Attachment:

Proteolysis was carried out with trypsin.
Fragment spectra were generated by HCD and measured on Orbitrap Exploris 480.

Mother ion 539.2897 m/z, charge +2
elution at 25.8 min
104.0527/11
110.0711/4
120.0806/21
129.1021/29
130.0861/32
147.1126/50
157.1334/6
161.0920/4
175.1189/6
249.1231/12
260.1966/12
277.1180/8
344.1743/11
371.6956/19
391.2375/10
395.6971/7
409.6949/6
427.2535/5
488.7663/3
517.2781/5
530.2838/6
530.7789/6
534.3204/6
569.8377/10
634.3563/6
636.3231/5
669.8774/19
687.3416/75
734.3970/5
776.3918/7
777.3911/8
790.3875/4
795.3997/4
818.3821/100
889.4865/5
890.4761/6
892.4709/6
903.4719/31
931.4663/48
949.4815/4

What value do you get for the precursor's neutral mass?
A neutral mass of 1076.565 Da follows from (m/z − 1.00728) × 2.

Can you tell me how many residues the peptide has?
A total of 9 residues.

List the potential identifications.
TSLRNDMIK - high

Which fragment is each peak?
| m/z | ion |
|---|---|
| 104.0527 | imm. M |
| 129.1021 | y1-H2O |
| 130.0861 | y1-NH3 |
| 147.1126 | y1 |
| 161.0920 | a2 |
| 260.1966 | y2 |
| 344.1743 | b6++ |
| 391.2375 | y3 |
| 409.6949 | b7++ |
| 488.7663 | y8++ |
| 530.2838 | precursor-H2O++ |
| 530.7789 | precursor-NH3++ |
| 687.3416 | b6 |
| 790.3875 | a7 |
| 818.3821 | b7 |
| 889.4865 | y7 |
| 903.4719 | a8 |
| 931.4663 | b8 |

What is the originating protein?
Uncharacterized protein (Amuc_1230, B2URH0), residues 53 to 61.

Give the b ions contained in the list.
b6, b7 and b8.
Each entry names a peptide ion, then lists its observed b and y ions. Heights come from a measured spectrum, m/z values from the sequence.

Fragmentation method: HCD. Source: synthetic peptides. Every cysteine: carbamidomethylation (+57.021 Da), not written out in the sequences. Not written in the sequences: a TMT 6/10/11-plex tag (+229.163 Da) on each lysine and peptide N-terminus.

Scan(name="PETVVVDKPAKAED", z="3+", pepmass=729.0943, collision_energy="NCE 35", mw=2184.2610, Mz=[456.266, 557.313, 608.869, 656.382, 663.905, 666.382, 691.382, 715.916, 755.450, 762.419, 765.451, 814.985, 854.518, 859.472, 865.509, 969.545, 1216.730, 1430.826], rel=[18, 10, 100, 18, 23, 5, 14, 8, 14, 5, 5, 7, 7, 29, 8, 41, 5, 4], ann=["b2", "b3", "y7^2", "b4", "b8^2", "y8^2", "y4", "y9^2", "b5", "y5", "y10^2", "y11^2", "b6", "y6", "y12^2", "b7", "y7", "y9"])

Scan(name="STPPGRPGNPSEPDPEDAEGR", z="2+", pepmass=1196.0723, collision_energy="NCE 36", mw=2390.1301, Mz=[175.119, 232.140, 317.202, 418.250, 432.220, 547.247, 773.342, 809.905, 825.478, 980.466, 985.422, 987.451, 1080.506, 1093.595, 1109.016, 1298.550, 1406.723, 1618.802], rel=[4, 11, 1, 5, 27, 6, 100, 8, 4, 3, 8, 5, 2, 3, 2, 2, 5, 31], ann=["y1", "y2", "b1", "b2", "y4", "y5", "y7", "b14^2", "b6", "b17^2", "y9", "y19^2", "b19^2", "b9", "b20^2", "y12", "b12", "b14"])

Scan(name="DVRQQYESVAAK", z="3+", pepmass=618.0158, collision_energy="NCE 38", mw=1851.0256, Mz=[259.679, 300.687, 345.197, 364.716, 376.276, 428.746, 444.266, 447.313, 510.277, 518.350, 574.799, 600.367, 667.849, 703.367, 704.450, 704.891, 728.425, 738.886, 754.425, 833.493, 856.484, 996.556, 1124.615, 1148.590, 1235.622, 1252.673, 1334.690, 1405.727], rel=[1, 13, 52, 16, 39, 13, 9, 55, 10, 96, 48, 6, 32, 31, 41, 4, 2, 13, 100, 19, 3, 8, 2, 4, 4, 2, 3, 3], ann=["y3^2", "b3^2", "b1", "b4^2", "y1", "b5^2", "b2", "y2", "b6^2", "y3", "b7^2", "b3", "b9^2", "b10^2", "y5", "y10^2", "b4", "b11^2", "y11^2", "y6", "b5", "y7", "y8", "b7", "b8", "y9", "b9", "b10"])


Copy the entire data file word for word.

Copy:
Proteolysis was carried out with trypsin.
Fragment spectra were generated by HCD and measured on Orbitrap Exploris 480.

Mother ion 539.2897 m/z, charge +2
elution at 25.8 min
104.0527/11
110.0711/4
120.0806/21
129.1021/29
130.0861/32
147.1126/50
157.1334/6
161.0920/4
175.1189/6
249.1231/12
260.1966/12
277.1180/8
344.1743/11
371.6956/19
391.2375/10
395.6971/7
409.6949/6
427.2535/5
488.7663/3
517.2781/5
530.2838/6
530.7789/6
534.3204/6
569.8377/10
634.3563/6
636.3231/5
669.8774/19
687.3416/75
734.3970/5
776.3918/7
777.3911/8
790.3875/4
795.3997/4
818.3821/100
889.4865/5
890.4761/6
892.4709/6
903.4719/31
931.4663/48
949.4815/4

What value do you get for the precursor's neutral mass?
A neutral mass of 1076.565 Da follows from (m/z − 1.00728) × 2.

Can you tell me how many residues the peptide has?
A total of 9 residues.

List the potential identifications.
TSLRNDMIK - high

Which fragment is each peak?
| m/z | ion |
|---|---|
| 104.0527 | imm. M |
| 129.1021 | y1-H2O |
| 130.0861 | y1-NH3 |
| 147.1126 | y1 |
| 161.0920 | a2 |
| 260.1966 | y2 |
| 344.1743 | b6++ |
| 391.2375 | y3 |
| 409.6949 | b7++ |
| 488.7663 | y8++ |
| 530.2838 | precursor-H2O++ |
| 530.7789 | precursor-NH3++ |
| 687.3416 | b6 |
| 790.3875 | a7 |
| 818.3821 | b7 |
| 889.4865 | y7 |
| 903.4719 | a8 |
| 931.4663 | b8 |

What is the originating protein?
Uncharacterized protein (Amuc_1230, B2URH0), residues 53 to 61.

Give the b ions contained in the list.
b6, b7 and b8.
Each entry names a peptide ion, then lists its observed b and y ions. Heights come from a measured spectrum, m/z values from the sequence.

Fragmentation method: HCD. Source: synthetic peptides. Every cysteine: carbamidomethylation (+57.021 Da), not written out in the sequences. Not written in the sequences: a TMT 6/10/11-plex tag (+229.163 Da) on each lysine and peptide N-terminus.

Scan(name="PETVVVDKPAKAED", z="3+", pepmass=729.0943, collision_energy="NCE 35", mw=2184.2610, Mz=[456.266, 557.313, 608.869, 656.382, 663.905, 666.382, 691.382, 715.916, 755.450, 762.419, 765.451, 814.985, 854.518, 859.472, 865.509, 969.545, 1216.730, 1430.826], rel=[18, 10, 100, 18, 23, 5, 14, 8, 14, 5, 5, 7, 7, 29, 8, 41, 5, 4], ann=["b2", "b3", "y7^2", "b4", "b8^2", "y8^2", "y4", "y9^2", "b5", "y5", "y10^2", "y11^2", "b6", "y6", "y12^2", "b7", "y7", "y9"])

Scan(name="STPPGRPGNPSEPDPEDAEGR", z="2+", pepmass=1196.0723, collision_energy="NCE 36", mw=2390.1301, Mz=[175.119, 232.140, 317.202, 418.250, 432.220, 547.247, 773.342, 809.905, 825.478, 980.466, 985.422, 987.451, 1080.506, 1093.595, 1109.016, 1298.550, 1406.723, 1618.802], rel=[4, 11, 1, 5, 27, 6, 100, 8, 4, 3, 8, 5, 2, 3, 2, 2, 5, 31], ann=["y1", "y2", "b1", "b2", "y4", "y5", "y7", "b14^2", "b6", "b17^2", "y9", "y19^2", "b19^2", "b9", "b20^2", "y12", "b12", "b14"])

Scan(name="DVRQQYESVAAK", z="3+", pepmass=618.0158, collision_energy="NCE 38", mw=1851.0256, Mz=[259.679, 300.687, 345.197, 364.716, 376.276, 428.746, 444.266, 447.313, 510.277, 518.350, 574.799, 600.367, 667.849, 703.367, 704.450, 704.891, 728.425, 738.886, 754.425, 833.493, 856.484, 996.556, 1124.615, 1148.590, 1235.622, 1252.673, 1334.690, 1405.727], rel=[1, 13, 52, 16, 39, 13, 9, 55, 10, 96, 48, 6, 32, 31, 41, 4, 2, 13, 100, 19, 3, 8, 2, 4, 4, 2, 3, 3], ann=["y3^2", "b3^2", "b1", "b4^2", "y1", "b5^2", "b2", "y2", "b6^2", "y3", "b7^2", "b3", "b9^2", "b10^2", "y5", "y10^2", "b4", "b11^2", "y11^2", "y6", "b5", "y7", "y8", "b7", "b8", "y9", "b9", "b10"])